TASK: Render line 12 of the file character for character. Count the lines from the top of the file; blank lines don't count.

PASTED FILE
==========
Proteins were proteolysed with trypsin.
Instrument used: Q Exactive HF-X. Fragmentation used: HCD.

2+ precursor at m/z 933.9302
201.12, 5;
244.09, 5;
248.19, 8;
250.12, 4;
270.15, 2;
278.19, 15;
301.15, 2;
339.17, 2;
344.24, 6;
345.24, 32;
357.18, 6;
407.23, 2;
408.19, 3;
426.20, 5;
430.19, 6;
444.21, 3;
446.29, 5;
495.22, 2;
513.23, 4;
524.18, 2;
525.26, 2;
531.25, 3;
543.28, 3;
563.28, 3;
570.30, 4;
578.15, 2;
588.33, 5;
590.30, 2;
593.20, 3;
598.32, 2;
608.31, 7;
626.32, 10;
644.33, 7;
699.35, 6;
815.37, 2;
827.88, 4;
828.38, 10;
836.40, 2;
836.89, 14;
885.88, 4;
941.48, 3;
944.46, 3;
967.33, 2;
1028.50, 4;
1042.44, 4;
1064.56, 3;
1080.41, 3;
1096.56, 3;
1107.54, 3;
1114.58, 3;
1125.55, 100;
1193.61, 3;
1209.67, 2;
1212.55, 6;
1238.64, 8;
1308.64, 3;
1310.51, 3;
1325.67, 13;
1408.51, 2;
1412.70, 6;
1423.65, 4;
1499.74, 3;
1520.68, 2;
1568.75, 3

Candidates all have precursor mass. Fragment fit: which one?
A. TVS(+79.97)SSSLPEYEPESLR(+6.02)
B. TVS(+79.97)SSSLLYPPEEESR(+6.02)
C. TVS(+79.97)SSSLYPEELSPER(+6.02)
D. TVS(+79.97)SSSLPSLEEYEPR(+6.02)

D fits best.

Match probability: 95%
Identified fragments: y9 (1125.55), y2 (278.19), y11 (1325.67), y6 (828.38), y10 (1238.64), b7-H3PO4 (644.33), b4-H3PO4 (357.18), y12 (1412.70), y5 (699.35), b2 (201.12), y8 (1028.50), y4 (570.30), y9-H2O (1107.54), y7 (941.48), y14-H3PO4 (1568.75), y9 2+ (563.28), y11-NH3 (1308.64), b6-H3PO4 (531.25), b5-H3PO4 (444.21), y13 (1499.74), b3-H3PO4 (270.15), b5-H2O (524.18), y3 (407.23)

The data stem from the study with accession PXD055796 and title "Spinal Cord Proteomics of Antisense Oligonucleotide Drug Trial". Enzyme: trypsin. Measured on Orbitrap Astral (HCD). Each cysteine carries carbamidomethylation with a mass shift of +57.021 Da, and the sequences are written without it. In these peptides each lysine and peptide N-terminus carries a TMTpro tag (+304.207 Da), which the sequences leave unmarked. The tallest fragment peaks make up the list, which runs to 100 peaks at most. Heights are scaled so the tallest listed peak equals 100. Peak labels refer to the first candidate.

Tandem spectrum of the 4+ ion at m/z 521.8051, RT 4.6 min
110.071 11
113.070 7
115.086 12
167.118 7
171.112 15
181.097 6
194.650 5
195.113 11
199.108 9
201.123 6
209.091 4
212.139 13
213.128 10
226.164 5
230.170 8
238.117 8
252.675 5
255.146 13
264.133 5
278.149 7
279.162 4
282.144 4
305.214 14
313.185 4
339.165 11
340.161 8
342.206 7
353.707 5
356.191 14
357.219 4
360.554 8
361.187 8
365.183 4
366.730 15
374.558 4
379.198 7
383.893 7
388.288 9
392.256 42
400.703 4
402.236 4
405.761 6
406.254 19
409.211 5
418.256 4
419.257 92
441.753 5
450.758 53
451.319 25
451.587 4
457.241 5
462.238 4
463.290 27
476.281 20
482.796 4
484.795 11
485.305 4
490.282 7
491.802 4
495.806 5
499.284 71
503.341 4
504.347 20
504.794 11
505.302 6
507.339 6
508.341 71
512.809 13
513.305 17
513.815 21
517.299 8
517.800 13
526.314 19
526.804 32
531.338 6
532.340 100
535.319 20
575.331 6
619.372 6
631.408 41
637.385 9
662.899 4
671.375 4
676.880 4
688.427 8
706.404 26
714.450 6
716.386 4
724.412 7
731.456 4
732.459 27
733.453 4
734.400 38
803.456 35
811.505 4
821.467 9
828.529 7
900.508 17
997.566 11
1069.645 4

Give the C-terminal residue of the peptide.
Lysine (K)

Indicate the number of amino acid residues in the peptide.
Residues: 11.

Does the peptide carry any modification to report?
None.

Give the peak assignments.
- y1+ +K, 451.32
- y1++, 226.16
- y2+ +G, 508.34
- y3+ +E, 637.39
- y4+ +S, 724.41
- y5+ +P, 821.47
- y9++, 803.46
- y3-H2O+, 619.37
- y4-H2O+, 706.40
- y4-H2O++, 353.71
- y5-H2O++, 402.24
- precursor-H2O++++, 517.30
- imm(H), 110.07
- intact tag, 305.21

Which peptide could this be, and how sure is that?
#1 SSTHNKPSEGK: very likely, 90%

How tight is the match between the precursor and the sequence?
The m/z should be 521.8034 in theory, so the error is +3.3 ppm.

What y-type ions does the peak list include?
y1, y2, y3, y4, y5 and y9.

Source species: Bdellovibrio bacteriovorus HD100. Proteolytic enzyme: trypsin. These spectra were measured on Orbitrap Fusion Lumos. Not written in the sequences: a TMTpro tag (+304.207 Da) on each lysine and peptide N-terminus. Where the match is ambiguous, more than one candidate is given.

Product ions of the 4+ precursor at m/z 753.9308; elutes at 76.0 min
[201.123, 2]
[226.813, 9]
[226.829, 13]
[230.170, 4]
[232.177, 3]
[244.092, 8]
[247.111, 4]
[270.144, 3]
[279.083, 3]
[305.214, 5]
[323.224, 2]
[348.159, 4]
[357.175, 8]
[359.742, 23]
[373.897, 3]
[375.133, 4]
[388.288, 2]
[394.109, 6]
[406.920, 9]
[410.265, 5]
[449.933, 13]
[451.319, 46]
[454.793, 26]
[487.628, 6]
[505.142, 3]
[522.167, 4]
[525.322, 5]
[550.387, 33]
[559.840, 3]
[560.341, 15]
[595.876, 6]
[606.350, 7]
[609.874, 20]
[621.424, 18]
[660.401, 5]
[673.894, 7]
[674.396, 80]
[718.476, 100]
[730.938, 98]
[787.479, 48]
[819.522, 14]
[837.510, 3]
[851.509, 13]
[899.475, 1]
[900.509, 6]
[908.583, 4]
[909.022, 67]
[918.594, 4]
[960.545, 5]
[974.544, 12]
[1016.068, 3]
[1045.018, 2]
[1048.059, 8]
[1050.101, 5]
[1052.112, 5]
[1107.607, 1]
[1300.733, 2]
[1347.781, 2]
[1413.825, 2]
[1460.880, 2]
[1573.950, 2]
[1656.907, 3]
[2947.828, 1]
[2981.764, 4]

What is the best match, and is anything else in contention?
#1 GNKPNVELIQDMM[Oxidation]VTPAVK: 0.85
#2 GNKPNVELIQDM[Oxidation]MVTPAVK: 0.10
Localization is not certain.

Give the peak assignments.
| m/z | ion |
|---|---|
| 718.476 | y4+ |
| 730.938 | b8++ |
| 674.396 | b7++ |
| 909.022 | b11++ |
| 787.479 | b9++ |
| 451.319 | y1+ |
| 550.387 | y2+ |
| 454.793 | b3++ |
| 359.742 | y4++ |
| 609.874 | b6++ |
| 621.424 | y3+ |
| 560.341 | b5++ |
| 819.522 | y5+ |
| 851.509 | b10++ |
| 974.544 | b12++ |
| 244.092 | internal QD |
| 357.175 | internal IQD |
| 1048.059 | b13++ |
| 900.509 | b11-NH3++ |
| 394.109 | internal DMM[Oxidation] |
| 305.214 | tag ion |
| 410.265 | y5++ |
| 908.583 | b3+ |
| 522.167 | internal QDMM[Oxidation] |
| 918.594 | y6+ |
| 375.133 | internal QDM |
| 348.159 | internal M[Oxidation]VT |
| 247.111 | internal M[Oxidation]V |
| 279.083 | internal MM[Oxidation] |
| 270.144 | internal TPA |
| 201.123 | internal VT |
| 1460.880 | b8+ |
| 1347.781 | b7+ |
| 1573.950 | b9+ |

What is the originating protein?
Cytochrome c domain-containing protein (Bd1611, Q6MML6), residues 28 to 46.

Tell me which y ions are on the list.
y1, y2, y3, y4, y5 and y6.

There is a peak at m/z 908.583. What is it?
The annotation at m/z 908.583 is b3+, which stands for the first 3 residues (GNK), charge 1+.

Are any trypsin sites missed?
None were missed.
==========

344.24, 6;